Dirty hands. Trace gases. Ericaceae. The life of a peatland mesocosm experiment.
Flooding is the way of life in peat bogs. The standing water helps create an environment where mosses, sedges, and shrubs flourish. As each year passes, a thick new layer of vegetation buries the old. Layer and layer of partially decomposed organic matter piles into peat, which slowly gathers and stores tons of carbon over centuries. With so much old plant material trapped in them, these flooded peat bogs affect much bigger carbon and climate systems.
1. First, find a peat bog. This is Meadowlands, Minnesota. And that’s an excavator removing a 2,000 lb. block of peat, water, and water-loving plants like sedges and shrubs. (Credit: Ellen Beller)
2. Next, haul the bins to the closest—well, ONLY—mesocosm facility of this scale in the Midwest. Our research team brought 24 bins back to campus. The U.S. Forest Service Northern Research Station runs the facility and collaborates with our School of Forest Resources and Environmental Science. (Credit: Ellen Beller)
3. Each bin is a small carbon sink. Bogs are full of water and over time all the decaying plant matter turns into carbon-rich peat. Undergraduate student Sarah Harttung (right) helps Forest Service ecologist Lynette Potvin dig into the first layer of sphagnum moss.
4. Carbon cycling is the big picture. But to get there, our researchers need to know the plants. Potvin and Evan Kane, an assistant professor of ecology, are most interested in sedges and Ericaceae shrubs in the mesocosm bins.
5. The researchers look at trace gases. Methane and carbon dioxide slowly release; the gases tell what’s happening below the surface. Entangled roots change what gases rise depending on functional traits of the plants they belong to; in effect, some roots act like gas “chimneys” to the peat surface.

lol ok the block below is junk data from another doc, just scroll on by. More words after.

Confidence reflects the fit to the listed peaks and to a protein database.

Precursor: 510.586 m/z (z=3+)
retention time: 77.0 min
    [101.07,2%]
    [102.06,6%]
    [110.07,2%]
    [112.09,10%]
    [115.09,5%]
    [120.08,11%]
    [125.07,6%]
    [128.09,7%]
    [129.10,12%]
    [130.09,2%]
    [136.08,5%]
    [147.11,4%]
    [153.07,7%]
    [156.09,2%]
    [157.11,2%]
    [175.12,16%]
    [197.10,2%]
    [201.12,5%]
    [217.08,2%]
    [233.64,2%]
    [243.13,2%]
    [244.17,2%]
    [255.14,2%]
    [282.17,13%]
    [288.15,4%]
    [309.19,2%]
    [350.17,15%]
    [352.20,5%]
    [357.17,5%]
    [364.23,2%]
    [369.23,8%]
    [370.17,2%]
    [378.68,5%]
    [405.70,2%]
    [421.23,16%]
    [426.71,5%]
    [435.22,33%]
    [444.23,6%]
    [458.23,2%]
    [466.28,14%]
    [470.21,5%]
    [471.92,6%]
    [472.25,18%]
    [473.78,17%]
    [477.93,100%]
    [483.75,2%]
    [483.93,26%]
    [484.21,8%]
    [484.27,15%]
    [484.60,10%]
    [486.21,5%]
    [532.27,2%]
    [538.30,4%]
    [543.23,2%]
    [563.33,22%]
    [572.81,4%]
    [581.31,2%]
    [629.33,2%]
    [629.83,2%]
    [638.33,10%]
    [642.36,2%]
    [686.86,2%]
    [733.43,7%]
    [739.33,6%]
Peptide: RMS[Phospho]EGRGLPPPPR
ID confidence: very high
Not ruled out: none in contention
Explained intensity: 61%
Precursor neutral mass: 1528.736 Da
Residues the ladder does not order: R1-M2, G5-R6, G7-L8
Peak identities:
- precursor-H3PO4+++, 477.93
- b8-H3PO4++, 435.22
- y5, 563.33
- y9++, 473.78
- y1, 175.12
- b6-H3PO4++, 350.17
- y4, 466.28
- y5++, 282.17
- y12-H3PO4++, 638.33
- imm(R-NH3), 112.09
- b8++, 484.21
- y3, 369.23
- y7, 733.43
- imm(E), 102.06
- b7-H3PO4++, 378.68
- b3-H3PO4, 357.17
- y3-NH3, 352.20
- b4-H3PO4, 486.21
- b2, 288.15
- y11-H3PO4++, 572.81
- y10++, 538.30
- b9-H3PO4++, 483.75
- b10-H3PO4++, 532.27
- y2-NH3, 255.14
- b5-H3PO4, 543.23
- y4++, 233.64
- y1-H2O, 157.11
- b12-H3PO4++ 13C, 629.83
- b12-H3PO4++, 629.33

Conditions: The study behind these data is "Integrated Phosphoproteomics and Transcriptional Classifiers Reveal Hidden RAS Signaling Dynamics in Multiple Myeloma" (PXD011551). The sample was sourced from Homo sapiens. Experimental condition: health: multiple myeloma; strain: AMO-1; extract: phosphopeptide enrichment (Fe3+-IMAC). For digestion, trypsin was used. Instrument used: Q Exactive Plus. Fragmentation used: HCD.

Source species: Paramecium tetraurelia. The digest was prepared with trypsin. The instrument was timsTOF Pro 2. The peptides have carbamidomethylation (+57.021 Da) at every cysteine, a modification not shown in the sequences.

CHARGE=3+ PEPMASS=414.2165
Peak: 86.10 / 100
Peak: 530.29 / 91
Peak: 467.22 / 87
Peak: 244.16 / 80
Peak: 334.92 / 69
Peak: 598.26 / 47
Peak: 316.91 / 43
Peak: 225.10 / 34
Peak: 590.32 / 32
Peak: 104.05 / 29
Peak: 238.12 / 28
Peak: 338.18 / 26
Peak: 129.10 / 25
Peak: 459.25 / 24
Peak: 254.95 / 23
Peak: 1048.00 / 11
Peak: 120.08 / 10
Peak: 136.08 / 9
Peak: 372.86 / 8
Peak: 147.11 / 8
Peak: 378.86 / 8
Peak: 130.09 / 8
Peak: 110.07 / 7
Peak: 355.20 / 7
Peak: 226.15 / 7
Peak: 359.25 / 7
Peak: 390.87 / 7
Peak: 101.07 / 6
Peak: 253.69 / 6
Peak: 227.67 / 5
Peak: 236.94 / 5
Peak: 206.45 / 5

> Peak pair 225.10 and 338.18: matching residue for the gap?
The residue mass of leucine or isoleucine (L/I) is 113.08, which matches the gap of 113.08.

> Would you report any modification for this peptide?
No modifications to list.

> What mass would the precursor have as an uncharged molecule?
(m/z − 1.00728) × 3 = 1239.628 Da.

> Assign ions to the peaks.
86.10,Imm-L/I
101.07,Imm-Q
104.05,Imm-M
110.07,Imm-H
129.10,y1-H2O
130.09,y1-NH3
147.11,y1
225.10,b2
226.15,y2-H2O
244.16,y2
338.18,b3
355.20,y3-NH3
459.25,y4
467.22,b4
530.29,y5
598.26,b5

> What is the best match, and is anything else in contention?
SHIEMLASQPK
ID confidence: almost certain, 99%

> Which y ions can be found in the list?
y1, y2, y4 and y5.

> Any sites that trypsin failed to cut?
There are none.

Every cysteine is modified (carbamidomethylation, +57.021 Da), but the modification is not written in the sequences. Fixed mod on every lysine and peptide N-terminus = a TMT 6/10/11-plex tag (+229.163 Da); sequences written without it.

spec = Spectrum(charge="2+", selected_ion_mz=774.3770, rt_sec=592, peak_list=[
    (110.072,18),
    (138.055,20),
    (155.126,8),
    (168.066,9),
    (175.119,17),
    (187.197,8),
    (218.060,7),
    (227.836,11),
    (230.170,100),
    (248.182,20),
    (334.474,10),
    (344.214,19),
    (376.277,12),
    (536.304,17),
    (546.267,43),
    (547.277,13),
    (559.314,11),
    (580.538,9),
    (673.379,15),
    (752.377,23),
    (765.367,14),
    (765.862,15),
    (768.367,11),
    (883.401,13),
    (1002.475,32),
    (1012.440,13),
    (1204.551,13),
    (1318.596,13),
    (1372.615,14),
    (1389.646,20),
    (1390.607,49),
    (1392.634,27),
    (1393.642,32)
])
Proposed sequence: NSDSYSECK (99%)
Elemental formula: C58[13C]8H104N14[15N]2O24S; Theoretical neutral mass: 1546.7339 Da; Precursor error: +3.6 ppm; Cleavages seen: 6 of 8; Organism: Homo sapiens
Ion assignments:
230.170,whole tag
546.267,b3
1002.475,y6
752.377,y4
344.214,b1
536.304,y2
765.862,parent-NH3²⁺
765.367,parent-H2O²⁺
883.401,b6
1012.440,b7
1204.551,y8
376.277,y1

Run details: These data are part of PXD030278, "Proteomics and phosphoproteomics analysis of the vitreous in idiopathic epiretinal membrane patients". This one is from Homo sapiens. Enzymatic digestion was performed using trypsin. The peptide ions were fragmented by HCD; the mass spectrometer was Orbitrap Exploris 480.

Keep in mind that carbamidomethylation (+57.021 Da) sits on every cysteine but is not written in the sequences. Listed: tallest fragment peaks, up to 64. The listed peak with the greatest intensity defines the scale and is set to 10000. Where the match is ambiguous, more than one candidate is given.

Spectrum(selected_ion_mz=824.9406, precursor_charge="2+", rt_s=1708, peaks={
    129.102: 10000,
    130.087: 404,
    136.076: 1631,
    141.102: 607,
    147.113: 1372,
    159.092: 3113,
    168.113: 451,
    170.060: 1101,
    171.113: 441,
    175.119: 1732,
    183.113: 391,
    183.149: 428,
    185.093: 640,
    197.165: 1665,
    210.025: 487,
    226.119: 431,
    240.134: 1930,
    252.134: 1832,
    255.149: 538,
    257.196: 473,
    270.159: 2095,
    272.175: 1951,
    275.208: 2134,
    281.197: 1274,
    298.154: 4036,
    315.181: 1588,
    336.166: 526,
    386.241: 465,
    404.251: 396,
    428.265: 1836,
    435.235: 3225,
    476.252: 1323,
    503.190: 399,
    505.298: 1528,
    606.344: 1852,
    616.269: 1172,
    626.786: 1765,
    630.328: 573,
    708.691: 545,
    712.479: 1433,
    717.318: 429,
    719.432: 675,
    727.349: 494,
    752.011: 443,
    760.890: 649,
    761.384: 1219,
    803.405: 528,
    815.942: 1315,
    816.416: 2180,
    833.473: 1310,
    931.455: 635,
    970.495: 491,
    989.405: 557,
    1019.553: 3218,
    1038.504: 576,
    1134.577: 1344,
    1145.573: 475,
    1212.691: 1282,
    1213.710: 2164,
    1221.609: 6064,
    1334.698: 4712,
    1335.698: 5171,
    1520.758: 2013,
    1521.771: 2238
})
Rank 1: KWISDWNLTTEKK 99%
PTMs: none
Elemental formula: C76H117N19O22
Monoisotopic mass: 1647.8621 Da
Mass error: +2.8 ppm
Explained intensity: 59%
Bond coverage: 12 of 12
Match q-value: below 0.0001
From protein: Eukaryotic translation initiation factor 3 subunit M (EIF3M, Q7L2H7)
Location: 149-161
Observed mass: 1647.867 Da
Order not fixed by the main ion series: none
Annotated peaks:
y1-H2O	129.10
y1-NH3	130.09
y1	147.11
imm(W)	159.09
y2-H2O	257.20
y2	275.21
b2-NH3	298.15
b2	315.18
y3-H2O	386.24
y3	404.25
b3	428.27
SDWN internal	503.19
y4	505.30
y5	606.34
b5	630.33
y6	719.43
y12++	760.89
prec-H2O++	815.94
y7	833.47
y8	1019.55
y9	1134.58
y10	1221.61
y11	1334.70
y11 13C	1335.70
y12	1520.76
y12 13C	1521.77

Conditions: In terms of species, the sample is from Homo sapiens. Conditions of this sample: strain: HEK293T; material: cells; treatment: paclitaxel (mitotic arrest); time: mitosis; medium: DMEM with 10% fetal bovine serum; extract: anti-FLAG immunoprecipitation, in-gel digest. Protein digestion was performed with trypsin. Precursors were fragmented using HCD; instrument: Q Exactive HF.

6. This mesocosm experiment started four years ago. The Minnesota-bog blocks rested at the Houghton-based facility, weathering Keweenaw winters and withstanding water-level manipulations by the researchers. Last July, the team took apart the bins, making their final measurements.
7. Potvin, Kane, their research collaborators, and a group of student assistants survey the vegetation mix, snipping samples of different species. The Ericaceae shrubs appeared to do well with drought. Unfortunately, more shrubs could also mean more carbon dioxide surfacing.
8. After the surveys, each bin is taken apart. A front-end loader lifts each bin, the glass window is removed and samples are cut off the peat.
9. Chunks of soggy peat make for dirty hands and excellent chemical analysis. There is a lot of action in the top 18 inches, where most of the roots grow. The preferred cutting tool: a serrated bread knife.
10. The peat in Kane’s hands trapped a couple roots. The twig-like pieces are probably a couple thousand years old. But while peat bogs are slow-moving systems, climate change may upend that. All the more reason to better understand how carbon cycles through the bog.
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